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Why (Some) Nonlinear Embeddings Capture Compositionality Linearly

Speaker: Dr. Alex Gittens
International Computer Science Institute, Department of Statistics and AMPLab, University of California, Berkeley

January 26, 2016 - 4:00 p.m. to 5:00 p.m.
Location: Troy 2018
Hosted By: Dr. Bulent Yener (x6907)


Dimensionality reduction methods have been used to represent words with vectors in NLP applications since at least the introduction of latent semantic indexing in the late 1980s, but word embeddings developed in the past several years have exhibited a robust ability to map semantics in a surprisingly straightforward manner onto simple linear algebraic operations. These embeddings are trained on cooccurrence statistics and intuitively justified by appealing to the distributional hypothesis of Harris and Firth, but are typically presented in an ad-hoc algorithmic manner. We consider the canonical skip-gram Word2vec embedding, arguably the most well-known of these recent word embeddings, and establish a corresponding generative model that maps the composition of words onto the addition of their embeddings. By virtue of, first, the fact that words can be replaced more generally with arbitrary symbols and, second, natural connections between Word2vec, the classical RC(M) association model for contingency tables, Bayesian PCA decompositions, Poisson matrix completion, and the Sufficient Dimensionality Reduction model of Globerson and Tishby, our results are meaningful in a broad context.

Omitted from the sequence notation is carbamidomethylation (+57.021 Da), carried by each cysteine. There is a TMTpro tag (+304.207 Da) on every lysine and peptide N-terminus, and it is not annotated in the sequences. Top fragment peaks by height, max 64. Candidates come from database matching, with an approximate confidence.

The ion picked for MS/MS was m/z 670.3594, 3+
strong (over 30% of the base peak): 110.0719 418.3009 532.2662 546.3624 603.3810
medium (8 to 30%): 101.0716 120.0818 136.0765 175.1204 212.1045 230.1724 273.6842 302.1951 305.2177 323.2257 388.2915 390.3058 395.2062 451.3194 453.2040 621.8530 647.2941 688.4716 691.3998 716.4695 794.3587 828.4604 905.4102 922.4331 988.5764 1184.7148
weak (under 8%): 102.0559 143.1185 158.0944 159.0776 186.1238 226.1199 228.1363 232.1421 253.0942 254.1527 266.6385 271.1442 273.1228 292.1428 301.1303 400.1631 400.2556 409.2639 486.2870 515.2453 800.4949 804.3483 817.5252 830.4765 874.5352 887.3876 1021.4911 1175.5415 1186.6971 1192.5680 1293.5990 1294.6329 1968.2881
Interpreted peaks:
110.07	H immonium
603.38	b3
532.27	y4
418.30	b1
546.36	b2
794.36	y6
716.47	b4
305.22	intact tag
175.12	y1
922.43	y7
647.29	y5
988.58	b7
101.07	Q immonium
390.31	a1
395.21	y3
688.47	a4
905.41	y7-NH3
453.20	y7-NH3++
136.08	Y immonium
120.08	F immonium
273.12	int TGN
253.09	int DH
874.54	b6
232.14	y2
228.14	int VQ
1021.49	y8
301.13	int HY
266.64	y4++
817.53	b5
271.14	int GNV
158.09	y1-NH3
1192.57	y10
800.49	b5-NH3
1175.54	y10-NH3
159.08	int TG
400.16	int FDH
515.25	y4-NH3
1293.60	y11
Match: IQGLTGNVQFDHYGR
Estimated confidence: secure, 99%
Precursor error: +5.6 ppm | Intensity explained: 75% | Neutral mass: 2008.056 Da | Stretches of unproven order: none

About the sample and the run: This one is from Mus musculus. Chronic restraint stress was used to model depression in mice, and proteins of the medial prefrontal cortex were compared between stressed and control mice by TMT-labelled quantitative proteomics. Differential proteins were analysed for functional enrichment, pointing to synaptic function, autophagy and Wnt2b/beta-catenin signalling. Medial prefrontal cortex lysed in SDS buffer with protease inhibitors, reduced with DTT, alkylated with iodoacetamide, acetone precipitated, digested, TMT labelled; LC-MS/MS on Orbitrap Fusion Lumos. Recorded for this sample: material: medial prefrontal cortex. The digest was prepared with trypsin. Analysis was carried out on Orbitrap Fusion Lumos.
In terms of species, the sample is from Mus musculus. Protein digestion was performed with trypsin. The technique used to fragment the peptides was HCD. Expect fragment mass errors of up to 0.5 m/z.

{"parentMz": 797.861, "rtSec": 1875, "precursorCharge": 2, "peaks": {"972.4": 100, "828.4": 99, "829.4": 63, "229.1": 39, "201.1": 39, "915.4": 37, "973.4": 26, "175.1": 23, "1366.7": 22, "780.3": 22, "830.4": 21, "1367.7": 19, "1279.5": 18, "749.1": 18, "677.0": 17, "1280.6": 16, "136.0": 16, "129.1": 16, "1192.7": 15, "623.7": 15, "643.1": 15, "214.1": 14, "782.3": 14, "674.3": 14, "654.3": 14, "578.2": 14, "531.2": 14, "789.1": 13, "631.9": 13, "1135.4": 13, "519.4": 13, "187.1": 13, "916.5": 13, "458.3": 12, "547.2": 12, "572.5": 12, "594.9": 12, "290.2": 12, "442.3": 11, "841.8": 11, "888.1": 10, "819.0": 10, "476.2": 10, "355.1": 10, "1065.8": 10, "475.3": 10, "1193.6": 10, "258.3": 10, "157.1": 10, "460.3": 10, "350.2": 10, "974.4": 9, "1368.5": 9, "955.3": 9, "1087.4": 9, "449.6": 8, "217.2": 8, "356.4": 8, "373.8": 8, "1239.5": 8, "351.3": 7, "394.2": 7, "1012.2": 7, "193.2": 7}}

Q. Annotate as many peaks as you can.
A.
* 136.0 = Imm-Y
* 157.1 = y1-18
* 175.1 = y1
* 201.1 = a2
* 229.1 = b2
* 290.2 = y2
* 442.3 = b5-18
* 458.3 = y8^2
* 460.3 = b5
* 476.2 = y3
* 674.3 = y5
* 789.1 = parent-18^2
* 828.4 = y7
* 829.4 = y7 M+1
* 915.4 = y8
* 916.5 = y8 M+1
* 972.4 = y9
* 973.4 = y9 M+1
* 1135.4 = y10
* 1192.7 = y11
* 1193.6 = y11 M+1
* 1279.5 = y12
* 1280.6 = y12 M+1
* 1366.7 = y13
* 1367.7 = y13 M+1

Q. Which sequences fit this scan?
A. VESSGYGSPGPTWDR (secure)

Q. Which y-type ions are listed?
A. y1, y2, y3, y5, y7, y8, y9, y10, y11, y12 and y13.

Alex Gittens obtained his PhD in Applied Mathematics from Caltech in 2013 for his work on the applications of random matrix theory to numerical linear algebra. He then joined the machine learning group at eBay Research Labs to work on the semantic search problem and randomized approaches to efficient large-scale kernel learning. Alex is currently a postdoctoral fellow at the International Computer Science Institute, a visiting postdoctoral fellow at the Department of Statistics, UCB, and a member of the AMPLab. His research interests lie at and around the intersection of large-scale machine learning, high-dimensional probability and statistics, and numerical linear algebra.

Last updated: January 14, 2016